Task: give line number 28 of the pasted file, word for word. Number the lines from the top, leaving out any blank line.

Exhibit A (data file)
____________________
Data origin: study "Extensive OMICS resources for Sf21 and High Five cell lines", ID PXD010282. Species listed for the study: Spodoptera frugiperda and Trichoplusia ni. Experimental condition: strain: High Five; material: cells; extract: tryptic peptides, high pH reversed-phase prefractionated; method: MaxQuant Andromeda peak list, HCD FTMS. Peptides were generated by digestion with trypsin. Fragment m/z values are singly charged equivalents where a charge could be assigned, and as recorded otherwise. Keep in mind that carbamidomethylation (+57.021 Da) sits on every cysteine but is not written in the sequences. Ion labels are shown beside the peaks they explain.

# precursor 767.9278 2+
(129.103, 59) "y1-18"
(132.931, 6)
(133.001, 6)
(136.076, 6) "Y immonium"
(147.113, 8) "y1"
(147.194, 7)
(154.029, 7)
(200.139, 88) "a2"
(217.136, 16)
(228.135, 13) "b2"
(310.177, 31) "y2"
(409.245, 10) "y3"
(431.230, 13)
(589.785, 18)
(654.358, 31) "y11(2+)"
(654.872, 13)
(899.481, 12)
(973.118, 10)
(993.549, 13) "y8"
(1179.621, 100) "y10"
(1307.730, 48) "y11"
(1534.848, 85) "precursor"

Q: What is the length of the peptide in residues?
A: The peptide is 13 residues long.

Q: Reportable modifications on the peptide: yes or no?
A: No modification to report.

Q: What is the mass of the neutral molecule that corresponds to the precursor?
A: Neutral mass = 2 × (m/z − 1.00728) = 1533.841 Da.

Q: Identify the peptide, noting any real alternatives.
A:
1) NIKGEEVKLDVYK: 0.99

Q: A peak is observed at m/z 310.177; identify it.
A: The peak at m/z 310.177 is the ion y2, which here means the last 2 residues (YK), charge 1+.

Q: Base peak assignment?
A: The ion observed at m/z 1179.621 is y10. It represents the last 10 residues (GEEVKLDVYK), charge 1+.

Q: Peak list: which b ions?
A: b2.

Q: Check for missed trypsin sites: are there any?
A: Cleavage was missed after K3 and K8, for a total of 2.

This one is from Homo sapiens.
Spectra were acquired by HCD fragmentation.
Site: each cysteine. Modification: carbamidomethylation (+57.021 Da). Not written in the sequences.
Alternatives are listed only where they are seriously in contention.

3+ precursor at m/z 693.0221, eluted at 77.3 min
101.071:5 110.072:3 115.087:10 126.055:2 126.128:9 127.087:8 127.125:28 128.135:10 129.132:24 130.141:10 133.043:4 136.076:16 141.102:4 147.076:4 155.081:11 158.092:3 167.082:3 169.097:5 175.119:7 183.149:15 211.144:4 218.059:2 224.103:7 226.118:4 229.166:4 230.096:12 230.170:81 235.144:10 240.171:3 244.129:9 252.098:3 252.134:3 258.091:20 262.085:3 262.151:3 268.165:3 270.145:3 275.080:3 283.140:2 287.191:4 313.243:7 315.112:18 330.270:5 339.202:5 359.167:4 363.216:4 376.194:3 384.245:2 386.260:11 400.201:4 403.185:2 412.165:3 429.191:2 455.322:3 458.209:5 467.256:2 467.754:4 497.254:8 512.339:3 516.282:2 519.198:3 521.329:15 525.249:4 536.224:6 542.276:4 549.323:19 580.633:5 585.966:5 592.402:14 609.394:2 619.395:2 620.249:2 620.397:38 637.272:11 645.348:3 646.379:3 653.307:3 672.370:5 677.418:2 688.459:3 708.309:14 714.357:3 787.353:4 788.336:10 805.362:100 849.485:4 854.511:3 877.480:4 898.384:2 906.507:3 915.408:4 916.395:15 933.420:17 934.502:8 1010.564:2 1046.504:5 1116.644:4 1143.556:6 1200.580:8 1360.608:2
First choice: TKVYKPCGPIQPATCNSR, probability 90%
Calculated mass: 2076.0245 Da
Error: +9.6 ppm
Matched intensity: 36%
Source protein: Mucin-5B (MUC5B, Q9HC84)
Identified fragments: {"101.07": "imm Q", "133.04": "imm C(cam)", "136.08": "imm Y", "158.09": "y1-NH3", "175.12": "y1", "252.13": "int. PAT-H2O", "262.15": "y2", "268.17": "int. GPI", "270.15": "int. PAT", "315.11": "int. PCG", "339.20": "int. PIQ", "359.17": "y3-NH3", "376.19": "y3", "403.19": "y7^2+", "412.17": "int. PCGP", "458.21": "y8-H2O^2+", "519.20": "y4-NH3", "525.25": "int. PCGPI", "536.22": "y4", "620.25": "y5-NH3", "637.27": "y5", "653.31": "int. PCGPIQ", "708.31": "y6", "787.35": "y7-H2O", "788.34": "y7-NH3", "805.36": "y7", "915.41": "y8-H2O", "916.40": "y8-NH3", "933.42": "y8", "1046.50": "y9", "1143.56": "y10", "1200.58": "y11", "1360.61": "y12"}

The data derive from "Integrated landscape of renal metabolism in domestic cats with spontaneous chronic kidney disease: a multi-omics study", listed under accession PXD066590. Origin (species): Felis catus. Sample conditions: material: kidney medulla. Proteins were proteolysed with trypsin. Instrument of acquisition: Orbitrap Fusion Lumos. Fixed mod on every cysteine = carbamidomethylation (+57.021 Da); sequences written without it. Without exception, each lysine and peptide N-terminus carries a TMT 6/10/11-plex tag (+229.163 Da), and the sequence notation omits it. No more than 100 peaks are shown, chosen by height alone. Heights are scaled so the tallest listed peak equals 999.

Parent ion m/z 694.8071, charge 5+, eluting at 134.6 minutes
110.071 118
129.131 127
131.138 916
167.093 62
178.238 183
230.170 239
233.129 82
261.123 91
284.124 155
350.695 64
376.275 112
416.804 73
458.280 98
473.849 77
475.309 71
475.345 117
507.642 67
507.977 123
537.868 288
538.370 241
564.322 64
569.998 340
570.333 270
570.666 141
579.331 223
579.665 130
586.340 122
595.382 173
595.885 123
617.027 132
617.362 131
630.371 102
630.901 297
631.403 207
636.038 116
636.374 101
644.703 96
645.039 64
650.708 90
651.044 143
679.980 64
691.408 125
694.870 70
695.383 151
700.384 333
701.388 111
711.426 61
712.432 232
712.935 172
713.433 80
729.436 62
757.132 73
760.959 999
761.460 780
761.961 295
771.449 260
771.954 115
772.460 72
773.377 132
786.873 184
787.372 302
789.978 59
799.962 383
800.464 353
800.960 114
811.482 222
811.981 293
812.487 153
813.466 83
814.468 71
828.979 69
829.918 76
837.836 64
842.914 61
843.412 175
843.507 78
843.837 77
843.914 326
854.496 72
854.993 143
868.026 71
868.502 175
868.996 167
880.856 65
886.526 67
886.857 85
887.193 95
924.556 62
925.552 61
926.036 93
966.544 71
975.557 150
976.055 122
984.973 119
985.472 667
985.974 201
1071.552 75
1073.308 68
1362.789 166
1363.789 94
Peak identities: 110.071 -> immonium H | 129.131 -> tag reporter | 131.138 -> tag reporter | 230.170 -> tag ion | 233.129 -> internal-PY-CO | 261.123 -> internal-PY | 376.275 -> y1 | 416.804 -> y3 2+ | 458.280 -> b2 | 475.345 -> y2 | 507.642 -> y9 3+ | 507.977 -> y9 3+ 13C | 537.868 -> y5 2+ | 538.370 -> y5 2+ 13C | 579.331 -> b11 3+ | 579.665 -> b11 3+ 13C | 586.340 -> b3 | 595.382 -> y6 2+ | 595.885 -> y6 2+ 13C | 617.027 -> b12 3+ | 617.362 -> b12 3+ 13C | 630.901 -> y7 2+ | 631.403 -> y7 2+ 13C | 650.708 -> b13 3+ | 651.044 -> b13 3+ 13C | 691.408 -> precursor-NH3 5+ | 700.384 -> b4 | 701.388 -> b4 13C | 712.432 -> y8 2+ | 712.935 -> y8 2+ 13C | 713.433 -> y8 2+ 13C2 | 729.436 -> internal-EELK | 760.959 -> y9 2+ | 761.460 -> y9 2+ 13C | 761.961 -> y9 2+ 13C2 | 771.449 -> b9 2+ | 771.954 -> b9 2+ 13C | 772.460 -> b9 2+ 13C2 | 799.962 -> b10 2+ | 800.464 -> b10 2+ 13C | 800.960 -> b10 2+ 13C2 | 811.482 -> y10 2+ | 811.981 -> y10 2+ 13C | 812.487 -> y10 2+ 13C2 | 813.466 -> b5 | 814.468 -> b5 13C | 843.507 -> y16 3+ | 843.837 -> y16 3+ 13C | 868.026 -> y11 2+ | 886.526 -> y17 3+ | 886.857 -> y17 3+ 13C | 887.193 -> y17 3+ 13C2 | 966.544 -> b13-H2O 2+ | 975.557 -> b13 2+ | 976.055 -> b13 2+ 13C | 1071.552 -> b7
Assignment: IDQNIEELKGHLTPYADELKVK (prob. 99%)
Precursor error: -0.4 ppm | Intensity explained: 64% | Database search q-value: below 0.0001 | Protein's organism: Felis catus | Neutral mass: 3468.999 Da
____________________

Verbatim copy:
A: No modification to report.